This is one of a series of posts about a trip I took to walk labyrinths in July 2022. See this post to see why I refer to these labyrinths as my “Emmaus labyrinths.” Note: the numbering refers not to how many labyrinths I walked on this trip, but to the total number I’ve blogged about so far.
This is a six-circuit classical labyrinth in the grass behind St. Paul’s Episcopal Church. It’s fascinating – the path of this labyrinth is grass, and the walls are spray painted onto the grass! Which means two things: first, it’s really hard to even see that there’s a labyrinth there until you’re right on it. And secondly, this labyrinth has to be constantly maintained, or it will disappear with just a few mowings! I found this fascinating.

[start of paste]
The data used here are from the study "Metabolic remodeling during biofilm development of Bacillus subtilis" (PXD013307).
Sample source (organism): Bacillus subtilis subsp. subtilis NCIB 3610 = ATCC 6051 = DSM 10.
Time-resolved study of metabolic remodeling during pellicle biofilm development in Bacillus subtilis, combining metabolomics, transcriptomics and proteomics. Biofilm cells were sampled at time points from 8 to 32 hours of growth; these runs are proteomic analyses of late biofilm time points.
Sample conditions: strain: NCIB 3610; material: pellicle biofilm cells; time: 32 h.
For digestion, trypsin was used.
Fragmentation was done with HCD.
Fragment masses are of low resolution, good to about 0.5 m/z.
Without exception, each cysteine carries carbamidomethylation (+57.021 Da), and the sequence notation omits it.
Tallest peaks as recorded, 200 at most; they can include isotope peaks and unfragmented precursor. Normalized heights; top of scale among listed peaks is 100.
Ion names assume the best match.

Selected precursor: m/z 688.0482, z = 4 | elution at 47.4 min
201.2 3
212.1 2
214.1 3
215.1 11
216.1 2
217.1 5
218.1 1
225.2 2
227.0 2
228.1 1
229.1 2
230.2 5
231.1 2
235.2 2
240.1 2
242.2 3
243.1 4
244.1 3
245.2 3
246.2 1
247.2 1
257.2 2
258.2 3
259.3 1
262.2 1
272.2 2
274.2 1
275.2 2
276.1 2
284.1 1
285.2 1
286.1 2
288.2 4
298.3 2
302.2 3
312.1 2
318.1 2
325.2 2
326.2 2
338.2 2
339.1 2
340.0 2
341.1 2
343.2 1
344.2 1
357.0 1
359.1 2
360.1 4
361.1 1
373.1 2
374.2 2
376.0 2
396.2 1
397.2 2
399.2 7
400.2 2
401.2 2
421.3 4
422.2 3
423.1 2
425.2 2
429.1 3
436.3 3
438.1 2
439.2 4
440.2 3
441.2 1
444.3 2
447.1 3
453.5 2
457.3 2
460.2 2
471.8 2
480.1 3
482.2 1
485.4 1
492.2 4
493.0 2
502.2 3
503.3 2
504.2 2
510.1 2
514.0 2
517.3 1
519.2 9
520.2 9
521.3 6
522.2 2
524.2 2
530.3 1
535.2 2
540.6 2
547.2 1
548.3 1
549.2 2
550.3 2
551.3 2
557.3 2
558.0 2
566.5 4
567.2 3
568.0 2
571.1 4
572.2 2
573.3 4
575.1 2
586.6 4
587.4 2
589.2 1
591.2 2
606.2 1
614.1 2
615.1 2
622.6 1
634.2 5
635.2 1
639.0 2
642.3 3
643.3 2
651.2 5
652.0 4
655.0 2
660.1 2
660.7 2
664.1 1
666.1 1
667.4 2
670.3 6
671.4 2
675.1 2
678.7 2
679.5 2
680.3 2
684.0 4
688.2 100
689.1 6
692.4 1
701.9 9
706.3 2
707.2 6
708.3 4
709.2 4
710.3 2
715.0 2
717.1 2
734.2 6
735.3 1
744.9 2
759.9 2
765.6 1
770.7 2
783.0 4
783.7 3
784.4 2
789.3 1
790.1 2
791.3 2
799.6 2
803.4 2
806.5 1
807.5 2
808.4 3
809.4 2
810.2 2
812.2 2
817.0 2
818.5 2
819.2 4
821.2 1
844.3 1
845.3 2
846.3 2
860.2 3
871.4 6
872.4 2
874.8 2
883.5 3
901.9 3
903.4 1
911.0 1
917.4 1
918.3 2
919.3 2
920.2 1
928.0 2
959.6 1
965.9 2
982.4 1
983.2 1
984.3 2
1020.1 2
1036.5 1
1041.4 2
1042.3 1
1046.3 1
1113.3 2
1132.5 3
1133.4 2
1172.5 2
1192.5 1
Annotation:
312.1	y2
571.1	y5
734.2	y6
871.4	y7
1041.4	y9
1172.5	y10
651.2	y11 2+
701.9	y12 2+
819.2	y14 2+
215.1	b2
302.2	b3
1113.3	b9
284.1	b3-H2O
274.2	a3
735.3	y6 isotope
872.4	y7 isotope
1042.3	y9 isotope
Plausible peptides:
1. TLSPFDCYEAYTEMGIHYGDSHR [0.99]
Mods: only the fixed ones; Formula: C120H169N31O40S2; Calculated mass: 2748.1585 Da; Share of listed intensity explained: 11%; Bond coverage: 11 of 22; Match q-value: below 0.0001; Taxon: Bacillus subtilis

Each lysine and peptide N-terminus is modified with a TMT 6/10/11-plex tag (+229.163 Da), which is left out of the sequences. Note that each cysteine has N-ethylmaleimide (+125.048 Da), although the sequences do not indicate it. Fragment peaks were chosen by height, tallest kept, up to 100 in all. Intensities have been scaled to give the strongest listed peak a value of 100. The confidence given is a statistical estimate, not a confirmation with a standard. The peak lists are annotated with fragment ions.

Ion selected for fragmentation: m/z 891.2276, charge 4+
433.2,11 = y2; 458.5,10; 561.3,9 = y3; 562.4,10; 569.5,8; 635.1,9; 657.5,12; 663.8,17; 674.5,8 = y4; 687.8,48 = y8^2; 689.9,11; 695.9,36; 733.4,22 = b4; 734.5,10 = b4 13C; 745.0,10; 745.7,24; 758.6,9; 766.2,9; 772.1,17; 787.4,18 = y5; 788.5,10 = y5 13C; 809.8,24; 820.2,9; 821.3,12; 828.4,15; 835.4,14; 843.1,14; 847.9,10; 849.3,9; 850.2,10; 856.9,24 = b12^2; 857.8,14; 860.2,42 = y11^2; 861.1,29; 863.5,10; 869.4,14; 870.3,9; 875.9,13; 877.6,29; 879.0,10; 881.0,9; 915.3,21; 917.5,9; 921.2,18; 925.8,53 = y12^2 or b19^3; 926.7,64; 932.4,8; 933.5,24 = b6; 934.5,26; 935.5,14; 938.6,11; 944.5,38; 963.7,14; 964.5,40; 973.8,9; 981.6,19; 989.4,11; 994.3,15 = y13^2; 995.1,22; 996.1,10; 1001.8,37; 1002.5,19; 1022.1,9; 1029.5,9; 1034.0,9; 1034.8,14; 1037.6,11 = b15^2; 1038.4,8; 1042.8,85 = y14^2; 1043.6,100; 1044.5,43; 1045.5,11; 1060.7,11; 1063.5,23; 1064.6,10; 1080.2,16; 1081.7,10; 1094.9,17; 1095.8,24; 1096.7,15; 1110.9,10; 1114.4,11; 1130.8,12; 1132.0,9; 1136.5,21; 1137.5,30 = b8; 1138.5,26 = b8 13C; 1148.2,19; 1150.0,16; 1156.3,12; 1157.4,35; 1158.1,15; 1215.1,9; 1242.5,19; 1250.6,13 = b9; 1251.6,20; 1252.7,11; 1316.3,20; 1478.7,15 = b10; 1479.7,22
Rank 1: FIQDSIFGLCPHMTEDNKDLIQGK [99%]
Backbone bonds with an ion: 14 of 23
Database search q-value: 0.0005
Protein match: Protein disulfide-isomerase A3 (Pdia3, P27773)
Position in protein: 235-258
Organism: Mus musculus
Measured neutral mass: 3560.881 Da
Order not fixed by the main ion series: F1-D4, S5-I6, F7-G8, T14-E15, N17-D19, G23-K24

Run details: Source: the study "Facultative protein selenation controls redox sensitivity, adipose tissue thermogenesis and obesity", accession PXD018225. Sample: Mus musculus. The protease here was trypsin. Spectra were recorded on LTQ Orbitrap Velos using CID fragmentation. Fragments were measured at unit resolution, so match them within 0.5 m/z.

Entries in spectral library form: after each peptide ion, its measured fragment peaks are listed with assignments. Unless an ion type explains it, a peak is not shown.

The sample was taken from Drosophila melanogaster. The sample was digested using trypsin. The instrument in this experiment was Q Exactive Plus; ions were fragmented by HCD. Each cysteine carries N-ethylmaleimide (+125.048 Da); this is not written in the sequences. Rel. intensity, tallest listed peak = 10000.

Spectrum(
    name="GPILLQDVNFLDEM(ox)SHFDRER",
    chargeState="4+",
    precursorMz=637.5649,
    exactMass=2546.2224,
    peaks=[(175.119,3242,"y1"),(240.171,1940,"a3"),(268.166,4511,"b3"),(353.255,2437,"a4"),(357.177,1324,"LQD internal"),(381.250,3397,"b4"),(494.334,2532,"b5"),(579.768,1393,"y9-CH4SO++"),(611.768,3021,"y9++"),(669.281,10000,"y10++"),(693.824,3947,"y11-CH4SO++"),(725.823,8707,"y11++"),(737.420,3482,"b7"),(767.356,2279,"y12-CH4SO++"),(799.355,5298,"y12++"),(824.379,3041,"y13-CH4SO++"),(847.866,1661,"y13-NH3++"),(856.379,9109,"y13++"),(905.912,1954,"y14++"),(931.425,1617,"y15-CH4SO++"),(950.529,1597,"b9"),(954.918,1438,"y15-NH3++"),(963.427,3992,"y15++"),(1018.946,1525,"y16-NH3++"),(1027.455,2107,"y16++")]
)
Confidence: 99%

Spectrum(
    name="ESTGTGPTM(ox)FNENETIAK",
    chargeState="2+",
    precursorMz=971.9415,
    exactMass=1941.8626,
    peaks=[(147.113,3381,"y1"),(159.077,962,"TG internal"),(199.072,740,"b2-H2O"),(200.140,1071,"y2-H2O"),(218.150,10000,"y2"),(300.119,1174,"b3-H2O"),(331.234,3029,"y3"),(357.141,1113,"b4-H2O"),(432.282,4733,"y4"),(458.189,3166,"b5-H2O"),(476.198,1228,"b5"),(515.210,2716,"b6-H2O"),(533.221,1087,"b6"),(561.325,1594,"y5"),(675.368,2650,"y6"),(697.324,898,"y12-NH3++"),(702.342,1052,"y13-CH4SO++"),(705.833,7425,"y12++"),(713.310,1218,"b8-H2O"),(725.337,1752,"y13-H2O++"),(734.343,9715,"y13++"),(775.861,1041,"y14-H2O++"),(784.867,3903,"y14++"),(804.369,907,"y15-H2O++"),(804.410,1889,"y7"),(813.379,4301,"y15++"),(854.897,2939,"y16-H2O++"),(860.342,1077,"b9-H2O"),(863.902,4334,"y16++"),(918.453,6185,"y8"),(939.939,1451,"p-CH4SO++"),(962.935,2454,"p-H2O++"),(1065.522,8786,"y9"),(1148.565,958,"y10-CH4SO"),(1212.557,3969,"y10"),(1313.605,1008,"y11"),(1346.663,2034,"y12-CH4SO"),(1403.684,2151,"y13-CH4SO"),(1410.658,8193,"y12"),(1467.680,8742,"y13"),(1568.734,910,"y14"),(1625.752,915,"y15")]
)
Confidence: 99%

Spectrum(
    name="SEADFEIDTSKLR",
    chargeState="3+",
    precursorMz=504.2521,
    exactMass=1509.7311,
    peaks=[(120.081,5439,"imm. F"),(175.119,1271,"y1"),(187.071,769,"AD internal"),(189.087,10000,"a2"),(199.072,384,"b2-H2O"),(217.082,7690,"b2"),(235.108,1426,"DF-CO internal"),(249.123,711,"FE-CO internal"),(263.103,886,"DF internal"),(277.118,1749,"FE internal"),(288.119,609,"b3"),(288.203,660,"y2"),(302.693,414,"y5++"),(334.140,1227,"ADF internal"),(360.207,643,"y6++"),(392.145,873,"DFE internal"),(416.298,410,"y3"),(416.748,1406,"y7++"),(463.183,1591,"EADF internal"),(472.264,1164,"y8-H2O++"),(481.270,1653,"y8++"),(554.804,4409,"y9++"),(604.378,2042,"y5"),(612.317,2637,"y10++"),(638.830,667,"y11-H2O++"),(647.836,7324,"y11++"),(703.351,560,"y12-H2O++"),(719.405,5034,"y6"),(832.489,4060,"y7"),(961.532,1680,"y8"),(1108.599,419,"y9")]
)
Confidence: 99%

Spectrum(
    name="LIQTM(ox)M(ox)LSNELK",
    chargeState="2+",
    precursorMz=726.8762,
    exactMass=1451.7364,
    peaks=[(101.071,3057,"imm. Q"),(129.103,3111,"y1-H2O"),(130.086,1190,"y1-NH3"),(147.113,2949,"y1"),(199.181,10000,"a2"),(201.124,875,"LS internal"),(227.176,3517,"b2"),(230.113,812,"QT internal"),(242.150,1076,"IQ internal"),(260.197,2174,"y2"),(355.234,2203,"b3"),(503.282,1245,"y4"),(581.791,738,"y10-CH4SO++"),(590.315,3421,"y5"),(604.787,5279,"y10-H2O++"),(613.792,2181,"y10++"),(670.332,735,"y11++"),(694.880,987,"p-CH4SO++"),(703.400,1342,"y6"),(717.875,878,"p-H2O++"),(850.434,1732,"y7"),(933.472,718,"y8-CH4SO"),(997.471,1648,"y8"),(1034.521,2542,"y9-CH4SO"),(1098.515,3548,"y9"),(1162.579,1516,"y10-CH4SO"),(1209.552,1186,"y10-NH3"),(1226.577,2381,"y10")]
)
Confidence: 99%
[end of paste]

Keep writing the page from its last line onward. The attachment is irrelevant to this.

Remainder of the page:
I was moved by the impermanence of this labyrinth, and I thought about the impermanence of the experiences I have in these labyrinths. The deep insights I so often receive fade so easily after I return. So my question was: “What can I take home with me to keep practicing? How can I make the temporary permanent?”
It was hard to follow the path while walking this one. It’s interesting that there is signage all over the property directing people (and inviting people) to the labyrinth. Yet once you are here, it’s a challenge to follow it. That might be an image of the Christian life. Everyone is invited, and everyone is welcome, but once you are here, it can be a challenge to live out. Nonetheless, I was able to walk it. This path, so tenuous, so temporary, always in need of a touch-up – just like our faith, I suppose.
The message I heard as I was walking was, “Keep moving. Keep looking. Rest, but don’t stop.” Everything is tentative and temporary unless you keep moving.
Rest, but don’t stop.